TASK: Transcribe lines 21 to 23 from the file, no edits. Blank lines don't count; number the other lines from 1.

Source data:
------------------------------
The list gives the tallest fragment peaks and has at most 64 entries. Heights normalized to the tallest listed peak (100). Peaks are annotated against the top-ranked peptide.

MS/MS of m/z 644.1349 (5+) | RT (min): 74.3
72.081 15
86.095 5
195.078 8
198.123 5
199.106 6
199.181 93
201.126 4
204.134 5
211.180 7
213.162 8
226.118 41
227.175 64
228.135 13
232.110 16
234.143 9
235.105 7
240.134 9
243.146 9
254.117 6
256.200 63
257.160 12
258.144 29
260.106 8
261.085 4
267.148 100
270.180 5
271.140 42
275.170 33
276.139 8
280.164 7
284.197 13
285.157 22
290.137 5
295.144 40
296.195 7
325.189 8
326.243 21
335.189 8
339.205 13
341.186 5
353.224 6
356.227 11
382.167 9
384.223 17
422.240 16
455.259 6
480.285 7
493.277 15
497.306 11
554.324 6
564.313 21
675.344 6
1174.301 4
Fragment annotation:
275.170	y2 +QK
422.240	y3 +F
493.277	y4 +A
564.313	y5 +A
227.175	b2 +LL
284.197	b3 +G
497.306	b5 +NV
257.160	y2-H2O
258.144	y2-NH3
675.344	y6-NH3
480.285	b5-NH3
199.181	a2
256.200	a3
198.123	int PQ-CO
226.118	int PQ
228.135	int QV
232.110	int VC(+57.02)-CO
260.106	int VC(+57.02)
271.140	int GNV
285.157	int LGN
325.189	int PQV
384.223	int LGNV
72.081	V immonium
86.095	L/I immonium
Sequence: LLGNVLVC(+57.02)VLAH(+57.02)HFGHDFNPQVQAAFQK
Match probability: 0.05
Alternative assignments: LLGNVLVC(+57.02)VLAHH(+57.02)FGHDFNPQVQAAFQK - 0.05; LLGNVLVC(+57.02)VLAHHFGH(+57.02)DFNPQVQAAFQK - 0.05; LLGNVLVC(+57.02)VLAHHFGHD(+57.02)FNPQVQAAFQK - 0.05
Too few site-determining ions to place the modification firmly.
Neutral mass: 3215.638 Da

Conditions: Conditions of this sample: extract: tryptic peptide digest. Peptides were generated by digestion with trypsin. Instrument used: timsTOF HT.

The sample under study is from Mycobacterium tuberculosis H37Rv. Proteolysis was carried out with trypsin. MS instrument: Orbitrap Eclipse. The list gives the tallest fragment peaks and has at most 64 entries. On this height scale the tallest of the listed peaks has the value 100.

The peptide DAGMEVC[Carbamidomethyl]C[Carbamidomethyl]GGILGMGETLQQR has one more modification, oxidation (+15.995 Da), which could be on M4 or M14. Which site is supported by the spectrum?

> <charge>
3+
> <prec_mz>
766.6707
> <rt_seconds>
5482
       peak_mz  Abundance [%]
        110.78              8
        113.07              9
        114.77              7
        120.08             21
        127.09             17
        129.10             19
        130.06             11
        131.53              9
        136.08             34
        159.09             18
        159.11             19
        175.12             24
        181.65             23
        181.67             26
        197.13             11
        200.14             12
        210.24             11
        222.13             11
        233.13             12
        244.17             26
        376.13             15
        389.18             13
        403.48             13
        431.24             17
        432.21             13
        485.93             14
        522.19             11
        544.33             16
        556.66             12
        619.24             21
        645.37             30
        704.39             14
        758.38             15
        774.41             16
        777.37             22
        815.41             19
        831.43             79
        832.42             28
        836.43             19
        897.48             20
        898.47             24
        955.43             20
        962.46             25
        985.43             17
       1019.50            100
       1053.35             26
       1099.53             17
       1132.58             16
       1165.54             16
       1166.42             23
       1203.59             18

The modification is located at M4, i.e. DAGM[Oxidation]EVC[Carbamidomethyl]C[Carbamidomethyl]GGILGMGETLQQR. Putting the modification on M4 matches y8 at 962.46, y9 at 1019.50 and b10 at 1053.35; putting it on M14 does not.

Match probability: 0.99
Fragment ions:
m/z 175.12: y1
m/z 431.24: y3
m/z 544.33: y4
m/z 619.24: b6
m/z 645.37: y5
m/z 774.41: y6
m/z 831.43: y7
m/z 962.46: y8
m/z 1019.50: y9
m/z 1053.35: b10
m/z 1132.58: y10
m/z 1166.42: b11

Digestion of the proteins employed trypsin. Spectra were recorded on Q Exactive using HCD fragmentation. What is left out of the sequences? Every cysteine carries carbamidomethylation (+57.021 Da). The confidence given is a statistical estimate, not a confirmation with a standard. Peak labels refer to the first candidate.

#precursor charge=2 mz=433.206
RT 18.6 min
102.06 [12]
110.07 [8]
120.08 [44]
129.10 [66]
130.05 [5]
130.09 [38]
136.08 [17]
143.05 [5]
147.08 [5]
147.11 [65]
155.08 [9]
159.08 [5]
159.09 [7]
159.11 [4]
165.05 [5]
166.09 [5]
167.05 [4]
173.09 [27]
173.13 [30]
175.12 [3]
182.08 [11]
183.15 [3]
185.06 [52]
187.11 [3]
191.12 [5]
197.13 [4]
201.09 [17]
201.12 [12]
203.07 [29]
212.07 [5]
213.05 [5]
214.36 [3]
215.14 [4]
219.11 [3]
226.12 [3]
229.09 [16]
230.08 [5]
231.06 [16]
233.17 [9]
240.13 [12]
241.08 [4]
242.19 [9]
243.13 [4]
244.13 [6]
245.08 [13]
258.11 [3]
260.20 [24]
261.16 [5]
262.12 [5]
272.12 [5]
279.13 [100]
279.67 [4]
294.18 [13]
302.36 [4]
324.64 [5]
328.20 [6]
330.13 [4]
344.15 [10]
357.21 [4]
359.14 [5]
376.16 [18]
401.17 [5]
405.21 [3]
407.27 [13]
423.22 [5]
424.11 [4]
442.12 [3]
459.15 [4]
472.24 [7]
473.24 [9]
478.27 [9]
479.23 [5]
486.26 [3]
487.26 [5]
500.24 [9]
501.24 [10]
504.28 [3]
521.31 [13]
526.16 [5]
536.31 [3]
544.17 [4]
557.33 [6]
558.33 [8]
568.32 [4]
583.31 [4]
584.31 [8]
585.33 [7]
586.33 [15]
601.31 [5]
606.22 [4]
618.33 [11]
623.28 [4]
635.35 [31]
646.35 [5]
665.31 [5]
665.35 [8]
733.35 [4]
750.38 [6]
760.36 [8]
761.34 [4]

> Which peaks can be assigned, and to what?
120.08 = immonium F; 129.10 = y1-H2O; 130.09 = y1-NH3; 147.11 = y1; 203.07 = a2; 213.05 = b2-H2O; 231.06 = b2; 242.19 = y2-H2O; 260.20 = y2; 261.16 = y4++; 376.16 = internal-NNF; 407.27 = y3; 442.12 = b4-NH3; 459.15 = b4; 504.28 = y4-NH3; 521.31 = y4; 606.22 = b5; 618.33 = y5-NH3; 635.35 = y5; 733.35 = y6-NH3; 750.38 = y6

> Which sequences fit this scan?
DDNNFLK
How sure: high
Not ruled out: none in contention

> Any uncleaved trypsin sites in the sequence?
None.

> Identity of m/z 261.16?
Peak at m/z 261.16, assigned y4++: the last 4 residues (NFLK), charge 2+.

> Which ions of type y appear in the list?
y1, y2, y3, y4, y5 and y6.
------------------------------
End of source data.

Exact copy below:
254.117 6
256.200 63
257.160 12